The debate over whether Congress should grant President Obama fast track authority to negotiate the Trans-Pacific Partnership and Transatlantic Trade and Investment Partnership agreements has now been reduced down to a false choice between free trade and protectionism.
Matt Lewis of The Daily Beast writes, “it’s absurd for conservatives to oppose a free-trade deal just because the White House wants it.” Lewis argues that the only legitimate objection to fast track authority springs from genuine concerns about the cost of free trade to domestic workers. Rep. Paul Ryan (R-WI) has made the same case: “If the name Obama was nowhere to be seen in this, it would be fine for most people. We believe in free trade. That is one of our party’s primary principles.”
It is dishonest for Ryan and others to paint a stark – and false – dichotomy on fast track authority. In fact, there are several good reasons for those of us who are ardently pro-free trade to oppose fast track authority.
The Crap Sandwich. Every few months, Republicans cave to Democrats while claiming to their constituency that they had no choice. Republicans fully funded both Obamacare and President Obama’s executive amnesty on the grounds that an omnibus package including Department of Homeland Security funding would die, endangering the nation, if they didn’t give Obama what he wanted. Omnibus packages are the enemy of good policy.
Yet that’s precisely what fast track authority incentivizes. Without fast track authority, as I wrote earlier this week, the president would have to negotiate with foreign nations while keeping Congress constantly updated. Congress’ input would be consistent and effective, since even a single amendment could kill a bill. Any trade agreement would have to be truly bipartisan in today’s political world.
But fast track authority allows the president to negotiate a crap sandwich: an agreement with certain good provisions and some bad provisions. Republicans, pushing the free trade agenda, then sign off on the crap sandwich.
Is Obama Really Pushing Free Trade? Many free trade advocates have questioned why the negotiations with foreign nations ought to be secret. Inherent in that question is a deep distrust of President Obama – a distrust he has certainly earned with his commentary about the free trade agreements themselves. Just weeks ago, Obama said this would be “the most progressive trade bill in history. It will have the kinds of labor and environmental and human rights protections that have been absent in previous agreements.”
We have no idea what those “progressive” priorities look like in practice. If Obama places environmental restrictions, for example, on a free trade agreement, that will raise prices rather than dropping them. Pure free trade agreements are wonderful. President Obama, however, is not interested in negotiating a pure free trade agreement. He has other priorities.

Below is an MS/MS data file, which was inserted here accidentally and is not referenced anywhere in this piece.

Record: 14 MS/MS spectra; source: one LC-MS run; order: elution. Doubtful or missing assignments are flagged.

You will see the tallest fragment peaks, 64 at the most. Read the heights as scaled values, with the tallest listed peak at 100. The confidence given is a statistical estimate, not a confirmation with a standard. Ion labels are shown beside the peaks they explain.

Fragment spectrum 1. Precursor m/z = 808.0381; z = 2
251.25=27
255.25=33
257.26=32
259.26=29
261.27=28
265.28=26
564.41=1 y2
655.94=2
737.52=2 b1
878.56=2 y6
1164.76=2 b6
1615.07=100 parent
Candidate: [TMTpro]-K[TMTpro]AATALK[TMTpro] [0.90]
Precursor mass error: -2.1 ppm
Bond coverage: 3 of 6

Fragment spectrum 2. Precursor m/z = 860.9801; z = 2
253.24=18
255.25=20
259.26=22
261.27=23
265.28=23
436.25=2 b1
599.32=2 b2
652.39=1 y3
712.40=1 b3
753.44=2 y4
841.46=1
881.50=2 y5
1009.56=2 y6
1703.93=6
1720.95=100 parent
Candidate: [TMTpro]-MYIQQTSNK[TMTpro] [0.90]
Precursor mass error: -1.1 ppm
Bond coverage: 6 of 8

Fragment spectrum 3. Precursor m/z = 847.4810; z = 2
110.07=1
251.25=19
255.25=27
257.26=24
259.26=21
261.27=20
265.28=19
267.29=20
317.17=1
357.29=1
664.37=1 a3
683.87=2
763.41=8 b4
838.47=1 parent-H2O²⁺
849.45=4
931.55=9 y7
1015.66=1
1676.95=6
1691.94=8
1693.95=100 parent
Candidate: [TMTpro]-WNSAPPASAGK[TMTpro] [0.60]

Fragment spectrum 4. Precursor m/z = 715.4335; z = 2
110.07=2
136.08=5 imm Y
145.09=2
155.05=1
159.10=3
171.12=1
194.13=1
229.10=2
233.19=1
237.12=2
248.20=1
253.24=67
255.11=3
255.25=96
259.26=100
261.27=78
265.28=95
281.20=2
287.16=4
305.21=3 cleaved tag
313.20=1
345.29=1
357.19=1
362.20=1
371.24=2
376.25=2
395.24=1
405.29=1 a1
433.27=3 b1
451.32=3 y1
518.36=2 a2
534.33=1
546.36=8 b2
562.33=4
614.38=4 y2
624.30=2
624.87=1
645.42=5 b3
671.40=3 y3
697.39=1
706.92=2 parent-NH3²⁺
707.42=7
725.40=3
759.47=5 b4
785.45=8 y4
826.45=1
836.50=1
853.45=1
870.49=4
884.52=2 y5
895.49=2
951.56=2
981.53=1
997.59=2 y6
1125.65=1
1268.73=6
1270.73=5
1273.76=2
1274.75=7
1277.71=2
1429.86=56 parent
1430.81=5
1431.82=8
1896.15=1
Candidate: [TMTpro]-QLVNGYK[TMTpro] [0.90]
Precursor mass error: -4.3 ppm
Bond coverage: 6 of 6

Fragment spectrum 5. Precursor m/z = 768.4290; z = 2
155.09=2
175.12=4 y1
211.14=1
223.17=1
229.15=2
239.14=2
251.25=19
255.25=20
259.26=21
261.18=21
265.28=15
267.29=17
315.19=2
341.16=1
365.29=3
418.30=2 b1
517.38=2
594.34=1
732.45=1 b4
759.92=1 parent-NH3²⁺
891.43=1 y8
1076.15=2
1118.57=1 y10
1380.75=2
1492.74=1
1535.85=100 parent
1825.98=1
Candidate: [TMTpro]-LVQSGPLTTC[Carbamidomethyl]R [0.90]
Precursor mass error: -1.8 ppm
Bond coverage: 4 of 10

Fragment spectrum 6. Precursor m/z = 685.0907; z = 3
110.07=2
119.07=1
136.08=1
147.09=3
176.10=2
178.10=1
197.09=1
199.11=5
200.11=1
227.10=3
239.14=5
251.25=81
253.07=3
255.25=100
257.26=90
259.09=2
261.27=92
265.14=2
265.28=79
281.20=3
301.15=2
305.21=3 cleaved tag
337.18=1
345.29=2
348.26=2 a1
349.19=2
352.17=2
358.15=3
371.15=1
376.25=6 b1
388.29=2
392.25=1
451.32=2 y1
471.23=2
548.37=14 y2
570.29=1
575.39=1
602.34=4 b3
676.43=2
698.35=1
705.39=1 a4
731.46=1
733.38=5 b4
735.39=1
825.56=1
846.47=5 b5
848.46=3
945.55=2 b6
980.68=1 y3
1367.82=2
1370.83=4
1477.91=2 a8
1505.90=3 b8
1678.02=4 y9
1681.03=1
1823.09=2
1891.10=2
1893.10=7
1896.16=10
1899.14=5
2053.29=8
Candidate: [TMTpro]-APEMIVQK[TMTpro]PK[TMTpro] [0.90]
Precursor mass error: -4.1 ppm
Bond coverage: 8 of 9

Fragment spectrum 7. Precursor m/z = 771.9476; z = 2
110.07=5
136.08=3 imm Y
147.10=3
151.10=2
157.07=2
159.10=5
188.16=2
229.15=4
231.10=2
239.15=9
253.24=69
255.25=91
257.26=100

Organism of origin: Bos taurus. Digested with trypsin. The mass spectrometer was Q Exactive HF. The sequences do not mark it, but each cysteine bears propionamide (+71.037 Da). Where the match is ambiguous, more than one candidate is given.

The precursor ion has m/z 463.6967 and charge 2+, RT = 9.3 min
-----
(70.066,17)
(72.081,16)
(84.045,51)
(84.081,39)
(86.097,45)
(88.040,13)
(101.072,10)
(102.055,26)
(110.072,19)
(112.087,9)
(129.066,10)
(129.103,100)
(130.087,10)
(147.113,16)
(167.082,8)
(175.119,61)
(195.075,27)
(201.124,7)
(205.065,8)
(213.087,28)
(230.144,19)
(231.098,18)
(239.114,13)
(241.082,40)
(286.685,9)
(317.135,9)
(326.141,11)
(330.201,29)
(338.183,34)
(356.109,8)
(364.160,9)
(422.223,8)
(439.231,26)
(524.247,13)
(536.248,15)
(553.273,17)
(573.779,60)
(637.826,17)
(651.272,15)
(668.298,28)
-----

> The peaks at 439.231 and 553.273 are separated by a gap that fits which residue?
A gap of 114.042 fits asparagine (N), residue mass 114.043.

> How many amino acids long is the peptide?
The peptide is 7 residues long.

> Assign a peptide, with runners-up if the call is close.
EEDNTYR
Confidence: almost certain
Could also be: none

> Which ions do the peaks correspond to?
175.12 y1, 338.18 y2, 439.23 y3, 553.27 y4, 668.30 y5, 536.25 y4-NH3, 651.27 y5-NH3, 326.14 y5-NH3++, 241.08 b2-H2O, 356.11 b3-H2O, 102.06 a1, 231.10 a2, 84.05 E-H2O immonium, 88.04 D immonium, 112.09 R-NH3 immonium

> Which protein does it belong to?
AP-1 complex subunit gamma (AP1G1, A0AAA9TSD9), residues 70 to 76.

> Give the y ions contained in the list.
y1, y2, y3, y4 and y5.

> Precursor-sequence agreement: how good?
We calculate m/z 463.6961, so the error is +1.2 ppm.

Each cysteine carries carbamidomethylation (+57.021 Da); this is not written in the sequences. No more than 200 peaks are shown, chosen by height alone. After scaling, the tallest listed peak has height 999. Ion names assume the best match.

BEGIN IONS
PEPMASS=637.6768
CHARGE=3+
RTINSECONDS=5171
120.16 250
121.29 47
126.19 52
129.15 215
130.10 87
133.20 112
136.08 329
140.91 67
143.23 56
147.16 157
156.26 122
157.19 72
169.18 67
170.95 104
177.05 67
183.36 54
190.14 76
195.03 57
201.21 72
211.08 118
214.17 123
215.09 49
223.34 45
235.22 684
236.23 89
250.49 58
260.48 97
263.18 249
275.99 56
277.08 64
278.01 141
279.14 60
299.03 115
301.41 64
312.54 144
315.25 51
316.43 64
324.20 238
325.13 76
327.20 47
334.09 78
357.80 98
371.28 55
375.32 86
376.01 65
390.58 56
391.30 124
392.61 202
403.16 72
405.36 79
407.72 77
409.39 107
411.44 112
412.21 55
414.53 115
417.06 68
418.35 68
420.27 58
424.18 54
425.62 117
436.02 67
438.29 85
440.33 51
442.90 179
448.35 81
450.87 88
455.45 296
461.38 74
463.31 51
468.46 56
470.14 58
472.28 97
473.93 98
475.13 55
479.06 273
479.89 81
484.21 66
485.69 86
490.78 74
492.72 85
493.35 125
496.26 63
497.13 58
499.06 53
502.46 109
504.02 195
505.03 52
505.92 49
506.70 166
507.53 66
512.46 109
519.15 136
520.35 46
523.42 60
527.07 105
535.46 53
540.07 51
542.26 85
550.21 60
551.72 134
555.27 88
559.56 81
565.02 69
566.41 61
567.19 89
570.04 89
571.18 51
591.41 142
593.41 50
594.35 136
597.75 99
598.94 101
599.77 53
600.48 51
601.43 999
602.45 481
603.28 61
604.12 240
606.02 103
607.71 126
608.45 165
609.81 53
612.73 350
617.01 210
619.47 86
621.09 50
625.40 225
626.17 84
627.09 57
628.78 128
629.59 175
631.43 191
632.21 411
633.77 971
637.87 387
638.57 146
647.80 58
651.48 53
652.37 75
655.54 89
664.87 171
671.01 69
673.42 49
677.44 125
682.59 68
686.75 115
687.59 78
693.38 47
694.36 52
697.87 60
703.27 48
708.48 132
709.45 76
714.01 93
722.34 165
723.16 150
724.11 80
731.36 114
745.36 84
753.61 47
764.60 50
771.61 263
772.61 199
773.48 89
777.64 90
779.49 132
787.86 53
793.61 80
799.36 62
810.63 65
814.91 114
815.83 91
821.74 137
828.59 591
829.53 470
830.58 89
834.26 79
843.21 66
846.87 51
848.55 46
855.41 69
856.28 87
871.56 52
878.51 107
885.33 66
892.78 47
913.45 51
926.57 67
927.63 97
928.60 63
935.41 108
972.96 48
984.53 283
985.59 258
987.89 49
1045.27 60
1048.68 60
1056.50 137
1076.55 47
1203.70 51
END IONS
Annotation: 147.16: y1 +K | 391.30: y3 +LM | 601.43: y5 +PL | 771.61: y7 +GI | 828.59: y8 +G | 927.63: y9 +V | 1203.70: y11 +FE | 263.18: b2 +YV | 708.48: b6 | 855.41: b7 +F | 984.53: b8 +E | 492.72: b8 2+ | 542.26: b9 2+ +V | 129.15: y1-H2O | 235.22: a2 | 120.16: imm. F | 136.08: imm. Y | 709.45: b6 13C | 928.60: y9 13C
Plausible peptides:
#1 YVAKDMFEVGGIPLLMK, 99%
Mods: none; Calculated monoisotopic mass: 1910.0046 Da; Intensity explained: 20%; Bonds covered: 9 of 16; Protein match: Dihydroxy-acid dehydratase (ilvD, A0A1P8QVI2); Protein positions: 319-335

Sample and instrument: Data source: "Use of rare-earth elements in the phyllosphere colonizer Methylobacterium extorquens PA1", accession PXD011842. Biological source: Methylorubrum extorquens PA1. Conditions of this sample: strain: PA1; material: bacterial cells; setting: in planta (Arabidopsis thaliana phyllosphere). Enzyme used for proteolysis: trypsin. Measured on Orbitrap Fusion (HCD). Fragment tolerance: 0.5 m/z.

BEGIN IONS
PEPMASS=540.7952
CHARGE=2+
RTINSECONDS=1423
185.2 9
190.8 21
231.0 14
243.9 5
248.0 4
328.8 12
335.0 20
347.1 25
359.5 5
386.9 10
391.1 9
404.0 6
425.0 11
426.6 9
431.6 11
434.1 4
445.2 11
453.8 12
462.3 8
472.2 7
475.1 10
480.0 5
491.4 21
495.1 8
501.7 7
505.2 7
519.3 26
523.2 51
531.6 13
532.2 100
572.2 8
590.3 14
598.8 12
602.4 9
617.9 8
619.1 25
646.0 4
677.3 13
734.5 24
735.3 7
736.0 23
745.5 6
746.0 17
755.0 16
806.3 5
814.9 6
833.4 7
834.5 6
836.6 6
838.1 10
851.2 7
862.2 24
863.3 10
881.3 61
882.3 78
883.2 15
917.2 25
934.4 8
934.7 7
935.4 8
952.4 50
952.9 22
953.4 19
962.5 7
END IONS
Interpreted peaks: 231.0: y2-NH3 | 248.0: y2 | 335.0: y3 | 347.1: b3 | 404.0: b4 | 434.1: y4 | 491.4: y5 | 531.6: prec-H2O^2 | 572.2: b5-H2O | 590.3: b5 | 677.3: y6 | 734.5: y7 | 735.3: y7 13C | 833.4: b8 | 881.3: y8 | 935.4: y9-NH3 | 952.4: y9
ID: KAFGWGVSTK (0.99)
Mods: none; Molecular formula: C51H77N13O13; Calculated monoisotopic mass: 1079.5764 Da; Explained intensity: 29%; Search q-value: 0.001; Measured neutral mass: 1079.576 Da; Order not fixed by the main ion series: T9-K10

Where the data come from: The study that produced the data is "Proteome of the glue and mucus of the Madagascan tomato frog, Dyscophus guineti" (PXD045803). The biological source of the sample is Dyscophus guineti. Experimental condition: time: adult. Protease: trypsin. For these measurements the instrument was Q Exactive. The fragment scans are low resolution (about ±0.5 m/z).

Climate Change. Speaking with American Public Media’s Marketplace, Obama said, “If we want to solve something like climate change, which is one of my highest priorities, then I’ve got to be able to get into places like Malaysia, and say to them, this is in your interest.” He continued:
What leverage do I have to get them to stop deforestation? Well part of the leverage is, if I’m in a trade relationship with them, that allows me to raise standards, now they have to start thinking about how quick they’re chopping down their forests and what kinds of standards they need to apply to environmental conservation.
This, to put it mildly, should not be a priority in a free trade agreement. Placing America’s international stance on climate change on the back of a free trade agreement is not a free trade approach, but a trade restricting approach.
Immigration. According to Alex Swoyer, Wikileaks has revealed a “secret immigration chapter” in the agreements that would allow Obama to “unilaterally alter current US immigration law.” The Trade in Services Act (TiSA) would dramatically restrict the period of immigration processing in order to increase the number of immigrants with work visas. That’s a problem, given that nearly half of all illegal immigrants enter the country legally and simply overstay their visas. Free trade does not require that the United States make it easier for immigrants to dodge the law; a huge percentage of illegal immigrants end up on public assistance.
The Changing Agreement. According to Senator Jeff Sessions (R-AL), the TPP contains a “living agreement” provision. That provision would, according to the United States Trade Representative, “enable the updating of the agreement as appropriate to address trade issues that emerge in the future as well as new issues that arise with the expansion of the agreement to include new countries.” Presumably, such changes would not be subject to additional ratification by Congress. If conservatives have watched the mockery leftists routinely make of the Constitution under the “living document” rubric, the reshaping of international trade under the same guise should frighten them.
This week, Ryan made an epic boo-boo while discussing fast track authority: he said in Rules Committee testimony that the free trade agreements would be “declassified and made public once it’s agreed to.” In other words, we have to pass fast track authority in order to find out what’s in the trade agreement. That’s no position any Republican should ever take. And it’s a position no free trader should simply rubber stamp.
Ben Shapiro is Senior Editor-At-Large of Breitbart News and author of the book, The People vs. Barack Obama: The Criminal Case Against The Obama Administration (Threshold Editions, June 10, 2014). Follow Ben Shapiro on Twitter @benshapiro.